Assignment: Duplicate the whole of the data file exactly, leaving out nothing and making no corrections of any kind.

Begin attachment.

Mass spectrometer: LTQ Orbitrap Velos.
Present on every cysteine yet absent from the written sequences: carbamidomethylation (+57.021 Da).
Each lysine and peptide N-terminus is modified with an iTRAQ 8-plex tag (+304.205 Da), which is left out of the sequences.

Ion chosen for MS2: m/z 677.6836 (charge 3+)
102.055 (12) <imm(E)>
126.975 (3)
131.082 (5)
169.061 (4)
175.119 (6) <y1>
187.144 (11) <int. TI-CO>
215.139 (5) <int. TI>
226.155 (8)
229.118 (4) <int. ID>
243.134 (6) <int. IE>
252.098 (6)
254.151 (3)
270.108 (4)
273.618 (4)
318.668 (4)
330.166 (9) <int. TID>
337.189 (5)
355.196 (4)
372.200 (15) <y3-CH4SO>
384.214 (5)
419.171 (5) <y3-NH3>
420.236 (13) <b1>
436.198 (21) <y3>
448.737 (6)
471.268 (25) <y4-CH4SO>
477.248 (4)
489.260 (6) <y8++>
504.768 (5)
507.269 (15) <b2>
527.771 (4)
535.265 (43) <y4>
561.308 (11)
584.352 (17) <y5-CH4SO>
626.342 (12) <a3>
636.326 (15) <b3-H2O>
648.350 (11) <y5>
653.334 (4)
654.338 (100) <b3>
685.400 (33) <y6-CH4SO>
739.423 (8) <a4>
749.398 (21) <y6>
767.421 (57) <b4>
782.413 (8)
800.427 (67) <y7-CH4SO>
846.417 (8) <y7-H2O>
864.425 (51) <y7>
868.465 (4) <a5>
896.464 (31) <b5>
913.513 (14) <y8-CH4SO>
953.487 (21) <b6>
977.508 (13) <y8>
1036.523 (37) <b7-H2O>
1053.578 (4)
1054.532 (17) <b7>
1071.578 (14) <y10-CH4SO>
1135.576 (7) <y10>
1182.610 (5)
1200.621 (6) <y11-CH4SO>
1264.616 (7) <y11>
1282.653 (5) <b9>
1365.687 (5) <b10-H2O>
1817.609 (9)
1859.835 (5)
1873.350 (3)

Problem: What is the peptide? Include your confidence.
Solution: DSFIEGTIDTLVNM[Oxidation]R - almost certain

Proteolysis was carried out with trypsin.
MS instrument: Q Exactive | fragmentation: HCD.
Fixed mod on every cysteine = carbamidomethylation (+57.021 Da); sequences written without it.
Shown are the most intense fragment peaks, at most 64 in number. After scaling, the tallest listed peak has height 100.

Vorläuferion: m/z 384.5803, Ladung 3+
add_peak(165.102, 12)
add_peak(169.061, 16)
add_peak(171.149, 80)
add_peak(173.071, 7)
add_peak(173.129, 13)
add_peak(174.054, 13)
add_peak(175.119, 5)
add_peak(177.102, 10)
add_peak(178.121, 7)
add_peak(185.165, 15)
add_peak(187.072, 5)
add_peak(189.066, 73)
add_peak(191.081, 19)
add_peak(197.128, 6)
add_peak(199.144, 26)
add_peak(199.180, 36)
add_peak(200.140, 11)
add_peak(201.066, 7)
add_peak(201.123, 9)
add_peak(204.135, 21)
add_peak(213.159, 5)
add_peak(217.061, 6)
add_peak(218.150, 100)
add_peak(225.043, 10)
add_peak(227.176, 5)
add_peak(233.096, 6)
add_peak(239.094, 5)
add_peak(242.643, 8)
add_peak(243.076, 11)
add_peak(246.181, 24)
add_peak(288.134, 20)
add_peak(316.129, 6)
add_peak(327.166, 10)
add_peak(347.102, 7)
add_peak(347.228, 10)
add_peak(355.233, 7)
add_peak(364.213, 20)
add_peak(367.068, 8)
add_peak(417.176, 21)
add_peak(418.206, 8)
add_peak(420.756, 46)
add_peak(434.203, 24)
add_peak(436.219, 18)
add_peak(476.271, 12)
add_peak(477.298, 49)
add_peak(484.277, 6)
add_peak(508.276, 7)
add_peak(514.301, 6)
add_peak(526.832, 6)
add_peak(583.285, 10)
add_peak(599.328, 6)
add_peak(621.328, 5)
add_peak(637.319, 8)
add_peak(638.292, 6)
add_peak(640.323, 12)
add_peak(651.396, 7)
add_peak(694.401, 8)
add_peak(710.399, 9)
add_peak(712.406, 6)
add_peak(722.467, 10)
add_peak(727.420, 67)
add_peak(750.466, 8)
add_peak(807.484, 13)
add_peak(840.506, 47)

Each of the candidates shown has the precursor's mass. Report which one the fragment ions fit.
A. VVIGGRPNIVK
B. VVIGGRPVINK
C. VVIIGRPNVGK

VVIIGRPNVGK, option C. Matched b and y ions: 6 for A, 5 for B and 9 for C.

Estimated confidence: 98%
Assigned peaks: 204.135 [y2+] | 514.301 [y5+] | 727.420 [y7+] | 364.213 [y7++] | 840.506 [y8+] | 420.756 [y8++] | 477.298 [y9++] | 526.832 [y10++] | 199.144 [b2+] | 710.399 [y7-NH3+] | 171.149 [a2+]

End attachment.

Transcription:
Mass spectrometer: LTQ Orbitrap Velos.
Present on every cysteine yet absent from the written sequences: carbamidomethylation (+57.021 Da).
Each lysine and peptide N-terminus is modified with an iTRAQ 8-plex tag (+304.205 Da), which is left out of the sequences.

Ion chosen for MS2: m/z 677.6836 (charge 3+)
102.055 (12) <imm(E)>
126.975 (3)
131.082 (5)
169.061 (4)
175.119 (6) <y1>
187.144 (11) <int. TI-CO>
215.139 (5) <int. TI>
226.155 (8)
229.118 (4) <int. ID>
243.134 (6) <int. IE>
252.098 (6)
254.151 (3)
270.108 (4)
273.618 (4)
318.668 (4)
330.166 (9) <int. TID>
337.189 (5)
355.196 (4)
372.200 (15) <y3-CH4SO>
384.214 (5)
419.171 (5) <y3-NH3>
420.236 (13) <b1>
436.198 (21) <y3>
448.737 (6)
471.268 (25) <y4-CH4SO>
477.248 (4)
489.260 (6) <y8++>
504.768 (5)
507.269 (15) <b2>
527.771 (4)
535.265 (43) <y4>
561.308 (11)
584.352 (17) <y5-CH4SO>
626.342 (12) <a3>
636.326 (15) <b3-H2O>
648.350 (11) <y5>
653.334 (4)
654.338 (100) <b3>
685.400 (33) <y6-CH4SO>
739.423 (8) <a4>
749.398 (21) <y6>
767.421 (57) <b4>
782.413 (8)
800.427 (67) <y7-CH4SO>
846.417 (8) <y7-H2O>
864.425 (51) <y7>
868.465 (4) <a5>
896.464 (31) <b5>
913.513 (14) <y8-CH4SO>
953.487 (21) <b6>
977.508 (13) <y8>
1036.523 (37) <b7-H2O>
1053.578 (4)
1054.532 (17) <b7>
1071.578 (14) <y10-CH4SO>
1135.576 (7) <y10>
1182.610 (5)
1200.621 (6) <y11-CH4SO>
1264.616 (7) <y11>
1282.653 (5) <b9>
1365.687 (5) <b10-H2O>
1817.609 (9)
1859.835 (5)
1873.350 (3)

Problem: What is the peptide? Include your confidence.
Solution: DSFIEGTIDTLVNM[Oxidation]R - almost certain

Proteolysis was carried out with trypsin.
MS instrument: Q Exactive | fragmentation: HCD.
Fixed mod on every cysteine = carbamidomethylation (+57.021 Da); sequences written without it.
Shown are the most intense fragment peaks, at most 64 in number. After scaling, the tallest listed peak has height 100.

Vorläuferion: m/z 384.5803, Ladung 3+
add_peak(165.102, 12)
add_peak(169.061, 16)
add_peak(171.149, 80)
add_peak(173.071, 7)
add_peak(173.129, 13)
add_peak(174.054, 13)
add_peak(175.119, 5)
add_peak(177.102, 10)
add_peak(178.121, 7)
add_peak(185.165, 15)
add_peak(187.072, 5)
add_peak(189.066, 73)
add_peak(191.081, 19)
add_peak(197.128, 6)
add_peak(199.144, 26)
add_peak(199.180, 36)
add_peak(200.140, 11)
add_peak(201.066, 7)
add_peak(201.123, 9)
add_peak(204.135, 21)
add_peak(213.159, 5)
add_peak(217.061, 6)
add_peak(218.150, 100)
add_peak(225.043, 10)
add_peak(227.176, 5)
add_peak(233.096, 6)
add_peak(239.094, 5)
add_peak(242.643, 8)
add_peak(243.076, 11)
add_peak(246.181, 24)
add_peak(288.134, 20)
add_peak(316.129, 6)
add_peak(327.166, 10)
add_peak(347.102, 7)
add_peak(347.228, 10)
add_peak(355.233, 7)
add_peak(364.213, 20)
add_peak(367.068, 8)
add_peak(417.176, 21)
add_peak(418.206, 8)
add_peak(420.756, 46)
add_peak(434.203, 24)
add_peak(436.219, 18)
add_peak(476.271, 12)
add_peak(477.298, 49)
add_peak(484.277, 6)
add_peak(508.276, 7)
add_peak(514.301, 6)
add_peak(526.832, 6)
add_peak(583.285, 10)
add_peak(599.328, 6)
add_peak(621.328, 5)
add_peak(637.319, 8)
add_peak(638.292, 6)
add_peak(640.323, 12)
add_peak(651.396, 7)
add_peak(694.401, 8)
add_peak(710.399, 9)
add_peak(712.406, 6)
add_peak(722.467, 10)
add_peak(727.420, 67)
add_peak(750.466, 8)
add_peak(807.484, 13)
add_peak(840.506, 47)

Each of the candidates shown has the precursor's mass. Report which one the fragment ions fit.
A. VVIGGRPNIVK
B. VVIGGRPVINK
C. VVIIGRPNVGK

VVIIGRPNVGK, option C. Matched b and y ions: 6 for A, 5 for B and 9 for C.

Estimated confidence: 98%
Assigned peaks: 204.135 [y2+] | 514.301 [y5+] | 727.420 [y7+] | 364.213 [y7++] | 840.506 [y8+] | 420.756 [y8++] | 477.298 [y9++] | 526.832 [y10++] | 199.144 [b2+] | 710.399 [y7-NH3+] | 171.149 [a2+]